By Andrew Lomas
There comes a time in the life of a school-child when “my dad is better than your dad” loses its lustre as a rhetorical device. Unfortunately, the level of debate coming from the Tories hasn’t undergone a similar development. To Dave and George I can only say this; listing the business leaders who support one of your policies does not a grown up debate make.
The phoney war of politics by proxy started back in January with the publication of a letter by 30-odd economists who agreed with the Conservatives economic plans. Vindication! the Tories roared; some people agree with us! This was followed by another letter, this time from economists supporting the government. Not so fast! seemed to be the government’s reply. More people agree with us!
And so, for a while, the debate descended into how many people agreed with either party. The bleedingly obvious point that election campaigns exist to convince more people to agree with you than disagree with you seemed to pass people by.
So it is on the National Insurance story. Aside from the complete lack of credibility that attends a Tory Party saying in one breath that they want to reduce the deficit faster than the government whilst in the next breath rejecting one of the means of getting the deficit under control, the debate once again seems to be about how many supporters either side can muster rather than the underlying arguments.
The press are falling over themselves because a few business leaders would rather pay less tax; this is hardly a Damascene conversion on their part. Indeed it’s important that we create the conditions in which business and private enterprise can flourish in order to provide the jobs and wealth that give us all a better standard of living. For the record, Labour has been astoundingly pro-business, pro-enterprise and pro-industry over the past 13 years. Corporation Tax has been cut from 33% to 28%. Capital Gains Tax is down from 40% to 18%. Research and Development Tax Credits, introduced by Gordon Brown as chancellor, have gone some way to address the historically low levels of long term-investment these self-same business chiefs, in their wisdom, have presided over. Moreover, the Tories are committed to scrapping plant and machinery Corporation Tax Relief, a policy which (if you permit me to indulge in a little Tory trick here) the Engineering Employers’ Federation have described as “disastrous”.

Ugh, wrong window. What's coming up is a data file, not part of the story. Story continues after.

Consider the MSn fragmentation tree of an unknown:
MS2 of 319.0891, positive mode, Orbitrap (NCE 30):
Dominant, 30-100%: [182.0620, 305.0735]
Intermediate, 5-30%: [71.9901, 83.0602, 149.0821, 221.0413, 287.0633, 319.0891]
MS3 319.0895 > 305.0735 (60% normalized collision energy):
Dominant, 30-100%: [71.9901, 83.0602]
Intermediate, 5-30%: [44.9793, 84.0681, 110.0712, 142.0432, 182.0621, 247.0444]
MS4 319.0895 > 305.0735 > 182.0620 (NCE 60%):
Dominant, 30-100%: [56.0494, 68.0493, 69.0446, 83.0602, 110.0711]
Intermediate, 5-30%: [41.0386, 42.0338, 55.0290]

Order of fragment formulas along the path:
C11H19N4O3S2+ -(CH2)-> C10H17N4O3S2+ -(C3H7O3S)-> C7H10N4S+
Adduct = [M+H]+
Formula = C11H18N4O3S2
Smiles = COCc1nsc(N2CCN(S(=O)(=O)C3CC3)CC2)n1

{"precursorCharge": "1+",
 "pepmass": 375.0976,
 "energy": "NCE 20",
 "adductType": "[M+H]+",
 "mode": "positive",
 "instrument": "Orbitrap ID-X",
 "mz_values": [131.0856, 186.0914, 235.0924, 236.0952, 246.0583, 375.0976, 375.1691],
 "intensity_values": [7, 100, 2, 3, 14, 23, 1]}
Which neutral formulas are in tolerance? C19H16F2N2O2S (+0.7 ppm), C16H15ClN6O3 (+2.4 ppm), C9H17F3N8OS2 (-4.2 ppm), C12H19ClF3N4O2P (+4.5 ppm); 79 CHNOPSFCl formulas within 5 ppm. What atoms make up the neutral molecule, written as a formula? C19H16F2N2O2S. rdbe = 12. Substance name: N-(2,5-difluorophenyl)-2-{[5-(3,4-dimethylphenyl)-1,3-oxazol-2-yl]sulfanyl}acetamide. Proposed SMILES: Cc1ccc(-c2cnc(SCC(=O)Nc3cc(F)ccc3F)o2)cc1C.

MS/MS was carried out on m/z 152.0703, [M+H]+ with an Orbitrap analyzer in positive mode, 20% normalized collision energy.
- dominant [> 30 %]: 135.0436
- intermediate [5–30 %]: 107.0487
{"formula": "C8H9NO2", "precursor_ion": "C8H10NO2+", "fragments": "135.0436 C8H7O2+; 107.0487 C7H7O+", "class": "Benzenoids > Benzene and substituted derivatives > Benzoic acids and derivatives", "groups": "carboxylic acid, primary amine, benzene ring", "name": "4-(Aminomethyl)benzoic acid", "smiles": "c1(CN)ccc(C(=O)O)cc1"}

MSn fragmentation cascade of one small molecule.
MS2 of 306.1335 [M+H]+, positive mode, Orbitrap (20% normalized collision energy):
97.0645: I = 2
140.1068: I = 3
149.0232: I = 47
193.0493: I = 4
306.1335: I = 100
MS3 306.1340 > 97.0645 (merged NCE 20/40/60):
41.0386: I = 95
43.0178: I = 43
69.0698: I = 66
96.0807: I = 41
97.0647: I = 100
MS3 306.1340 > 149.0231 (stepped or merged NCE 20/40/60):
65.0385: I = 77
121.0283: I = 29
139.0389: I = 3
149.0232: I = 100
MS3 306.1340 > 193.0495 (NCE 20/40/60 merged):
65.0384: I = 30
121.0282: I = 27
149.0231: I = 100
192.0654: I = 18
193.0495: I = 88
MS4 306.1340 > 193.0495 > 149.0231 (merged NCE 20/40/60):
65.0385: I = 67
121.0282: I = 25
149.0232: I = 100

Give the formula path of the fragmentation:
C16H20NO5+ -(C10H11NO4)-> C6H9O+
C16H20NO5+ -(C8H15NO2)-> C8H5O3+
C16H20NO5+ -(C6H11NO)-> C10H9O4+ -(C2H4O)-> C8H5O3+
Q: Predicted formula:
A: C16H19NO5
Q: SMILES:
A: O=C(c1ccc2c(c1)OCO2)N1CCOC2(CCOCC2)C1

But who says what is not the main point. The underlying issue is this; having functioning markets and an environment that encourages enterprise is only one side of the coin. New Labour came to office to implement a programme that allied economic efficiency with social justice: we explicitly rejected the 1980s dichotomy of private wealth versus public squalor. The argument today remains the same. Labour have made a decision to raise National Insurance Contributions in order to protect the same public services we’ve spent the last 13 years rebuilding and improving. Given that it’s usually the same businessmen decrying the change in National Insurance that complain about the number of days lost to sickness or the level of skills possessed by their employees, what they have to answer is this: how do you get healthier, better-educated workers if you’re not prepared to invest in the public services that sustain them?
Rather than the self-interest of a few businessmen, we should focus on the millions of people who stand to lose out if the Tories are elected. We should be contrasting our record and vision with that of the Tories; only yesterday, the OECD predicted that the UK economy will outstrip the rest of G7 in terms of second quarter growth this year because of actions taken by a Labour government. Unemployment, business failures, and home repossessions are all lower than in the Tory recessions of the 80s because of positive choices this government has taken. From the school leavers guarantee to the future jobs fund, Labour has the vision and compassion to make sure that the social blight of unemployment doesn’t hit our communities again. Against this the Tories have got every economic call of the recession wrong; the fact that they are relying on the veil of support offered by a few businessmen to mask their wider economic illiteracy only serves to expose the shallowness of their message. In short, the playground politics of the Tories are a function of a series of serious schoolboy errors.